The incident became front page news in Southwest Florida. Firefighters came from around the state to picket in front of the fire station. Board members were charged with violations of the Sunshine Law, and several resigned. Tragedy struck on Tuesday, July 15th, 1997 when a Wackenhut firefighter was killed fighting a brush fire. Several weeks later, the Fire Chief was arrested for stealing the picket signs of the protesting union firefighters. Estero Fire and Rescue had reached a low point in its 23 year existence.
The old adage says that it is often darkest just before the dawn, and so it was with Estero Fire and Rescue. In August, 1997, the remaining 3 board members, Tim Higgins, Connie Kelley and Josephine Bigelow, voted to dismiss Wackenhut and reinstate the firefighters. Josephine Bigelow resigned from the Board at that time and Dick Schweers was appointed to the Board by Governor Chiles a few days later, just to keep a quorum. In October, Larry Westin and Gayle Sassano were added to fill the Board. The five commissioners had a daunting task. They needed to find a new Fire Chief, deal with a sizeable debt and rebuild a department in shambles. San Carlos Fire Chief Nat Ippolito and Assistant Chief Ray Delo oversaw the day-to-day operations of the District for 6 months, while the Board looked for solutions.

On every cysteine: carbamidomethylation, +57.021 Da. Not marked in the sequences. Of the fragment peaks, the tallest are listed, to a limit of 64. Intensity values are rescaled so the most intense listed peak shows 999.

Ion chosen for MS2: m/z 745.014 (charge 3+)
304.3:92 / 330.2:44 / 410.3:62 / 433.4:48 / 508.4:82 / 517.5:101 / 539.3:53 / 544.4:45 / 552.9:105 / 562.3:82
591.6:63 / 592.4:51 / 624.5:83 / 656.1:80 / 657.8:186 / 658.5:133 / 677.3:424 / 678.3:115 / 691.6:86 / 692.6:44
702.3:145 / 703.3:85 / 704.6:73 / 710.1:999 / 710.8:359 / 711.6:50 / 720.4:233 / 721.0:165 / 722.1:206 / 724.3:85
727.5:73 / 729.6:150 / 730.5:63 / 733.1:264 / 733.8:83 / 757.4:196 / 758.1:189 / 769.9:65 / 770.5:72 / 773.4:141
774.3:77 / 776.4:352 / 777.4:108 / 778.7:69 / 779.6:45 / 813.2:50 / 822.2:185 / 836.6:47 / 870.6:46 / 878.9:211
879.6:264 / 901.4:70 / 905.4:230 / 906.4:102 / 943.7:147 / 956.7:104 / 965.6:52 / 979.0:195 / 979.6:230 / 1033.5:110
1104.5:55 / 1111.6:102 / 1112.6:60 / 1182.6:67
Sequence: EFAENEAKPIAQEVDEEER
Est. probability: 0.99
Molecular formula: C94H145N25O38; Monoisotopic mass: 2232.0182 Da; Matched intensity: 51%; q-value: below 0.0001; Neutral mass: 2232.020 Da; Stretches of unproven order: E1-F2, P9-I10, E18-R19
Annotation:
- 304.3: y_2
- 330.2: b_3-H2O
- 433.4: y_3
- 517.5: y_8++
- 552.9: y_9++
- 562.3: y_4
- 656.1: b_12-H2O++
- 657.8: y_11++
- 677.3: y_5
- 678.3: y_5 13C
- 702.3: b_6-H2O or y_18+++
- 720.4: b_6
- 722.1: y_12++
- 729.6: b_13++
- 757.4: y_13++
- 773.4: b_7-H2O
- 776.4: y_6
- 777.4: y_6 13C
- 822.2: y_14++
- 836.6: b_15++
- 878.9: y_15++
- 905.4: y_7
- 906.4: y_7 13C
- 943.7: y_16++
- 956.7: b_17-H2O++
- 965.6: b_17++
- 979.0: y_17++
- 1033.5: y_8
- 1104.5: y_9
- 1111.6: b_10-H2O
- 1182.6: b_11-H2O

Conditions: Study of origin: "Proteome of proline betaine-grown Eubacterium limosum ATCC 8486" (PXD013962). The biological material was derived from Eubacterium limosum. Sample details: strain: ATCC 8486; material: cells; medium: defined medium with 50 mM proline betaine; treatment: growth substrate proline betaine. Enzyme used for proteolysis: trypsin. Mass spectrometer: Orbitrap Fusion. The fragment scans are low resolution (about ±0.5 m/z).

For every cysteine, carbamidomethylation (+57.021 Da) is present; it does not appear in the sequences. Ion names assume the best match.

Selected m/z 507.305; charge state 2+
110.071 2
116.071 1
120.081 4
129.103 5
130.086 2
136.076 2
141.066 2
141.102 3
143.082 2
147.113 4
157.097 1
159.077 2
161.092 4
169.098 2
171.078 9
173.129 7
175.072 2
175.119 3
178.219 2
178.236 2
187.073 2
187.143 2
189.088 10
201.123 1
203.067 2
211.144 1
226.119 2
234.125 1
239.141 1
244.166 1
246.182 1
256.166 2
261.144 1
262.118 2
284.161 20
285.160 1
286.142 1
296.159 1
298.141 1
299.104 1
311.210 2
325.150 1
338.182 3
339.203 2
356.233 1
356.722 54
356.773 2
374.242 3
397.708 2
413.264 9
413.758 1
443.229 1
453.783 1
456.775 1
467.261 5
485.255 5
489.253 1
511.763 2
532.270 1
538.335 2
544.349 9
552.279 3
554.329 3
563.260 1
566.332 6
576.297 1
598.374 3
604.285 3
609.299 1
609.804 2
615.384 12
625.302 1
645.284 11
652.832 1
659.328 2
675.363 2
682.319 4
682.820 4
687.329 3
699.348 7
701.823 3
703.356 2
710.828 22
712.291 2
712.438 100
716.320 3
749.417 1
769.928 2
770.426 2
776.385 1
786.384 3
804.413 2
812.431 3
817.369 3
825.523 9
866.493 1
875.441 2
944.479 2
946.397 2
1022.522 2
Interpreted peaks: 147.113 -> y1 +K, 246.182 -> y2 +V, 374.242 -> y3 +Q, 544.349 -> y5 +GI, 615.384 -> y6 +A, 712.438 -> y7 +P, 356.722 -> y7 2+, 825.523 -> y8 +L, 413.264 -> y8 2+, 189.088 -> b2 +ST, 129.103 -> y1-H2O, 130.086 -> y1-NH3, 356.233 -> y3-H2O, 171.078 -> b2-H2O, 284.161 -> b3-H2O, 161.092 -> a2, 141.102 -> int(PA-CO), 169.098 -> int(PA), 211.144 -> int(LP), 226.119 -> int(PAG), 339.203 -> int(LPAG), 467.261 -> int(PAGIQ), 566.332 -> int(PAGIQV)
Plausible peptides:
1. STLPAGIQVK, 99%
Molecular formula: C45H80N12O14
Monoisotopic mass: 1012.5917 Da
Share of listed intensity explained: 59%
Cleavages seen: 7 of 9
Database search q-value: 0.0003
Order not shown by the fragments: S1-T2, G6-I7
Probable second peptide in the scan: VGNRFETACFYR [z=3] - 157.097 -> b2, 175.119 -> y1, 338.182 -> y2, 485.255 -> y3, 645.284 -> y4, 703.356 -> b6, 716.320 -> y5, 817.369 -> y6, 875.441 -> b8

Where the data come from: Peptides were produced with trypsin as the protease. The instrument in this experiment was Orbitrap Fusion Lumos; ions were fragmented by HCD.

Back on Track in the New Millenium
In January, 1998, the Board decided to hire Fire Chief Dennis Merrifield from the Bayshore Fire District in North Lee County. Chief Merrifield accepted the position, despite the fact that Estero could offer little more in compensation than he was already making. He knew the District had great potential, and the community was on the verge of a transformation.